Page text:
Families in Asia: A Cross-National Comparison of Inter-Generational Co-Residence

Chia Liu, Universitat Autònoma de Barcelona

We examine patterns and trends in household size and living arrangements in Asia. We combine data from censuses and surveys from 12 countries spanning from 1980 to 2010. Results show that households and families are changing in Asia while elements of the old remain. Driven by fertility decline, household size in most Asian countries has experienced a shrinkage, yet the prevalence of one-person household remains low, and confined mostly to the elderly, especially female, population. The dominant feature of intergenerational co-residence continues to characterize Asian households. The decline in household size does not entail a simplification of household structures. The percentage of the elderly living with children remains stable while, contrary to modernizations theories, the percentage of adult children co-residing with at least one parent in fact increased. Gender differences in intergenerational co-residence for adults clearly mark distinctions between family systems of different countries (i.e. patrilocal, matrilocal and bilateral systems).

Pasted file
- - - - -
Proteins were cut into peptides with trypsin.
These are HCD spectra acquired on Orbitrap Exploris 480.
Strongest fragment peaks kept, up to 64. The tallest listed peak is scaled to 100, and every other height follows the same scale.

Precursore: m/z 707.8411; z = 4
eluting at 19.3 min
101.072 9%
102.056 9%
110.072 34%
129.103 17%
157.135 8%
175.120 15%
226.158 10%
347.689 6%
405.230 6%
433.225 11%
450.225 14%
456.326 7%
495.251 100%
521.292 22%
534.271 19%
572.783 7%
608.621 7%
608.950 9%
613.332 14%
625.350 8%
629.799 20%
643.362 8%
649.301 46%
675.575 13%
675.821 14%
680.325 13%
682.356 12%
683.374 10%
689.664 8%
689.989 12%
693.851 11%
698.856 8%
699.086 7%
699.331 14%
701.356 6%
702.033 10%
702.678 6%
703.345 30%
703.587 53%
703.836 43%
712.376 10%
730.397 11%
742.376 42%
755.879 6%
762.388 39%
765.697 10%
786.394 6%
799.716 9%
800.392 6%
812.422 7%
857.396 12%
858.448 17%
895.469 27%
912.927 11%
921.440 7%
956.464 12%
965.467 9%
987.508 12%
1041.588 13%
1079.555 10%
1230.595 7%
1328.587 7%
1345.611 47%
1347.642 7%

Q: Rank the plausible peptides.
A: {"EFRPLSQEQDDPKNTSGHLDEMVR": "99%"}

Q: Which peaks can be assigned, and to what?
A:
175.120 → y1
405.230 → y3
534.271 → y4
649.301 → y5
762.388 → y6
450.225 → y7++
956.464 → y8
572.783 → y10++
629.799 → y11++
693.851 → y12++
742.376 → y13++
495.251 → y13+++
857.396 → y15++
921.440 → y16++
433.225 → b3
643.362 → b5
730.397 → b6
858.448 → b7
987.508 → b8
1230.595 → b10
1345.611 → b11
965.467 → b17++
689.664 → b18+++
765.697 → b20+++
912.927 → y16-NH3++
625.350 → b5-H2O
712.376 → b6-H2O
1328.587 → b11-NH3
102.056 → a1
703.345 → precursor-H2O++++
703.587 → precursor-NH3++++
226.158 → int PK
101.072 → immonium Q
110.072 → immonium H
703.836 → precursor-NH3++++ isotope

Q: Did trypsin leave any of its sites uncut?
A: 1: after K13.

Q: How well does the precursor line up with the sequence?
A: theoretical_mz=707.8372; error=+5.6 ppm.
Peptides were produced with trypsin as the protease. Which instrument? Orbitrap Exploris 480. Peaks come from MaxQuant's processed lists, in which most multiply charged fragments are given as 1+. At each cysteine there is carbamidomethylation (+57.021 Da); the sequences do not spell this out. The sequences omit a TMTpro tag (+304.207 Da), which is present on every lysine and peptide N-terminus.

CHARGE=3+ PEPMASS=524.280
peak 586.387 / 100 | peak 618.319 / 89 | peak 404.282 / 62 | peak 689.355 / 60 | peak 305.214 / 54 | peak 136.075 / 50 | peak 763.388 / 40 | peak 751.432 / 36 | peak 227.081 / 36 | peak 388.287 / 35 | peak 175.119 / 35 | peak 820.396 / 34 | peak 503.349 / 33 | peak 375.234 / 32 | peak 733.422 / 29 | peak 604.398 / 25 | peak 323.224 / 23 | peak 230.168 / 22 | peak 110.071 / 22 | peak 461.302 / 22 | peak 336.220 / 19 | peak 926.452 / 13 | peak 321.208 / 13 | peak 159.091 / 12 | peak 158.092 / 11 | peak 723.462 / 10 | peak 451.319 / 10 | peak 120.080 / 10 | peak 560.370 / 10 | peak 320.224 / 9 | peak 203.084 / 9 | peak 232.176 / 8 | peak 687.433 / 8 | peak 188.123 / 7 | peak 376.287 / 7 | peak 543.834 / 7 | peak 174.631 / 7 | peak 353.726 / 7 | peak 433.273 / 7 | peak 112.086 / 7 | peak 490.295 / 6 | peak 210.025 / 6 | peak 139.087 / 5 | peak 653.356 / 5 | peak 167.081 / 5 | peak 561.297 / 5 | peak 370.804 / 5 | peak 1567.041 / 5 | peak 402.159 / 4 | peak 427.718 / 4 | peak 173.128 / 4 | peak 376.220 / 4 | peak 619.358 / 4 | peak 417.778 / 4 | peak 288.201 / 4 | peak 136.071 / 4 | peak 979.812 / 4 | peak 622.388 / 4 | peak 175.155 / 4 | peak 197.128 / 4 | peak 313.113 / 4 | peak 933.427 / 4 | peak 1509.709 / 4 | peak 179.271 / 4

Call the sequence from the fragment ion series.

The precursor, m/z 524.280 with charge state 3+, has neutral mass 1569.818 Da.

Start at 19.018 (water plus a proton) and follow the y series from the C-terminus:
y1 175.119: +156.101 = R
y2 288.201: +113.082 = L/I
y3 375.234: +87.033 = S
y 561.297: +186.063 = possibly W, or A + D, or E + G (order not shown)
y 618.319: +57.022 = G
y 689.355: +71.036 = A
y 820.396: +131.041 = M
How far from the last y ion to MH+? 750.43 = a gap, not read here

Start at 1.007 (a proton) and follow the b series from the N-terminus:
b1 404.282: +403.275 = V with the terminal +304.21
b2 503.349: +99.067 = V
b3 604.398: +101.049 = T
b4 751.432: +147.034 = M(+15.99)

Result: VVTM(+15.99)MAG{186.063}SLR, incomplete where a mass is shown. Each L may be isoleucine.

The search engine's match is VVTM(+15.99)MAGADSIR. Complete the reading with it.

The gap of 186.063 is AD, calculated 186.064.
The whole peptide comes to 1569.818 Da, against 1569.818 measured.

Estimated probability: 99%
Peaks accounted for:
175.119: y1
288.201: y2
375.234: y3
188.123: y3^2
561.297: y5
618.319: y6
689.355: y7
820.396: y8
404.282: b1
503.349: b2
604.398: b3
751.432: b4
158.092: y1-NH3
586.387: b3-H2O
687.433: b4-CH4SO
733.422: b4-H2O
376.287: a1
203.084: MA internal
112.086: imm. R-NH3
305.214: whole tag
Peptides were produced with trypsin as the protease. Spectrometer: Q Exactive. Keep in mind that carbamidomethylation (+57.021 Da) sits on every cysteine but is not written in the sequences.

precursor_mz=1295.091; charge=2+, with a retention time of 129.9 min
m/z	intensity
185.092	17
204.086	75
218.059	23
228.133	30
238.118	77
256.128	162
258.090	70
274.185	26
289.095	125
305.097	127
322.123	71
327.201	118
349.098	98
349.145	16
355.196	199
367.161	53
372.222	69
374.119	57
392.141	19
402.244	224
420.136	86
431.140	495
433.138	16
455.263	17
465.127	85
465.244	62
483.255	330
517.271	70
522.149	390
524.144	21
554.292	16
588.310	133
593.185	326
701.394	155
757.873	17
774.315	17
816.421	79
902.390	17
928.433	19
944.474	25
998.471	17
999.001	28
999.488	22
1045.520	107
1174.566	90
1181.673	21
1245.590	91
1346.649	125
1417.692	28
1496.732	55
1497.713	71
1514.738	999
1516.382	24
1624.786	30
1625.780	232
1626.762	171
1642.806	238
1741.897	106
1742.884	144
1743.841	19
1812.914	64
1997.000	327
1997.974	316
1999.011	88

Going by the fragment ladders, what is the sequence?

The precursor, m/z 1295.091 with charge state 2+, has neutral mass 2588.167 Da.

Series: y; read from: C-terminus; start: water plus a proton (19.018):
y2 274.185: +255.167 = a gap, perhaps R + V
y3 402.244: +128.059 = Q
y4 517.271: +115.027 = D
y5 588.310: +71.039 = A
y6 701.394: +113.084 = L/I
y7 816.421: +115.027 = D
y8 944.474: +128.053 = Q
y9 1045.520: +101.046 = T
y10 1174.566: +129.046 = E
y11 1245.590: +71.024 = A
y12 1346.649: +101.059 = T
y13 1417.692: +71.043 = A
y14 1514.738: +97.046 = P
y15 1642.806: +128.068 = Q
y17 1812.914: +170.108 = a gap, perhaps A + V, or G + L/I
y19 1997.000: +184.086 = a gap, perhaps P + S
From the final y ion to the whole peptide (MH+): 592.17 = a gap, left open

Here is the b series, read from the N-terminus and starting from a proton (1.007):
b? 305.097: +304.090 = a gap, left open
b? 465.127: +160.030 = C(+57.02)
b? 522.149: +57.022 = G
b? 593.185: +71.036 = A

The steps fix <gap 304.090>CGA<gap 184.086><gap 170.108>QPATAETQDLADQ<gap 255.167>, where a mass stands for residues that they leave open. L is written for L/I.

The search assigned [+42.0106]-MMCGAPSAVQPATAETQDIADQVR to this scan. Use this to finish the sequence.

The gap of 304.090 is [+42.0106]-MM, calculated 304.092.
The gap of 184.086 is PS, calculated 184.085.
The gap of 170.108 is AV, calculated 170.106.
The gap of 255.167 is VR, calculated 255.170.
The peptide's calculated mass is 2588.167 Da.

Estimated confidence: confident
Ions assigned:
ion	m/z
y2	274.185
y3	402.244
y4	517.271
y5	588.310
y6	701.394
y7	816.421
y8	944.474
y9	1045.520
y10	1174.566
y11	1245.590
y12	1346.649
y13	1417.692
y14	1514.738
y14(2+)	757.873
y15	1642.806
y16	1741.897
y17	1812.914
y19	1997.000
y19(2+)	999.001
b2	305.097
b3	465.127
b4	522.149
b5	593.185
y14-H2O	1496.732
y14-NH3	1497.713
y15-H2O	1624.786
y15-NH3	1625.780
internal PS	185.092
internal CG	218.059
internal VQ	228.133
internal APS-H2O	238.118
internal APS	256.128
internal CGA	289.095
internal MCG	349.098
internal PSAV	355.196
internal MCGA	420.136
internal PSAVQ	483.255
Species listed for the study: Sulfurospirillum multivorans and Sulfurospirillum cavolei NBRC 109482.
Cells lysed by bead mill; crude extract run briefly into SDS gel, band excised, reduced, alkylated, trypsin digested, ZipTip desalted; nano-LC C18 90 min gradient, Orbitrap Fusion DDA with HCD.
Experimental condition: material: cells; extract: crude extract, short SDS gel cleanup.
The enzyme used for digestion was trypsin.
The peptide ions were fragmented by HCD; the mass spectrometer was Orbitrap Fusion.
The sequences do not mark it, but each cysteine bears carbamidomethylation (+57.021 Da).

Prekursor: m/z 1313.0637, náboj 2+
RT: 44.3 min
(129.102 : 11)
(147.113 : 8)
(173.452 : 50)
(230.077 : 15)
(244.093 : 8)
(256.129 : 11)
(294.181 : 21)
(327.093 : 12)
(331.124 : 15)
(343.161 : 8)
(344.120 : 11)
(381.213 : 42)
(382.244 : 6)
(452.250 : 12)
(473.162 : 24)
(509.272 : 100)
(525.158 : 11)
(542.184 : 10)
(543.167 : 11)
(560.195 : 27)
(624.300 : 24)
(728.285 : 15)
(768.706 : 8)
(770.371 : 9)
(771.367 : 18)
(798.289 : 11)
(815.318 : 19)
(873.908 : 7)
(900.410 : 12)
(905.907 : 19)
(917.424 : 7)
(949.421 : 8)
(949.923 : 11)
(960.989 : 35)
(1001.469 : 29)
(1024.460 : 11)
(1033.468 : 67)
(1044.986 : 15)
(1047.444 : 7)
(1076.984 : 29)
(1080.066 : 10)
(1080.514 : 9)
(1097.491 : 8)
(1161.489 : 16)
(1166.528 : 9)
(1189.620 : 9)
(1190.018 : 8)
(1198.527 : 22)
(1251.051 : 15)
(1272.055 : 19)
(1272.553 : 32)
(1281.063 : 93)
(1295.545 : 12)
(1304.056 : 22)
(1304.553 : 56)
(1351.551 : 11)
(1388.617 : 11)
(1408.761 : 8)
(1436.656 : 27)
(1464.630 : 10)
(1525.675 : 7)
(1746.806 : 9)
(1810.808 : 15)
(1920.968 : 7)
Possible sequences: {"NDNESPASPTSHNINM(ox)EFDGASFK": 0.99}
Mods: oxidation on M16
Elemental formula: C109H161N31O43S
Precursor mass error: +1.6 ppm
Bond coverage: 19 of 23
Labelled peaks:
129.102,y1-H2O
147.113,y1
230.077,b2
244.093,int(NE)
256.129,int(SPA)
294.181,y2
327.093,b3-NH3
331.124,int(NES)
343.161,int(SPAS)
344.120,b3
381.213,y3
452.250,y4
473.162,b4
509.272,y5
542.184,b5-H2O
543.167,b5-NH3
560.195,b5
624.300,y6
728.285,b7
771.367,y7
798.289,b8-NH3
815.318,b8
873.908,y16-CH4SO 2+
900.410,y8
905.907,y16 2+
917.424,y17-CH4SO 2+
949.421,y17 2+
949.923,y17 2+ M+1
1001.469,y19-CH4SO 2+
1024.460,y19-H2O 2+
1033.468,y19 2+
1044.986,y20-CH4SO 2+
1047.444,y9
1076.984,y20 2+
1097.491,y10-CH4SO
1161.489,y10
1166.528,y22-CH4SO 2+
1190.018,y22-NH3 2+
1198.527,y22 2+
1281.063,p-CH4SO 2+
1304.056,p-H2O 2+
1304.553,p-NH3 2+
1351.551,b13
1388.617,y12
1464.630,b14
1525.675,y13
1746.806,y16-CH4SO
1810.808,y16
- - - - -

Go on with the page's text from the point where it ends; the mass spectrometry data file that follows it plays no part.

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Presented in Poster Session 1: Marriage, Unions, Families and Households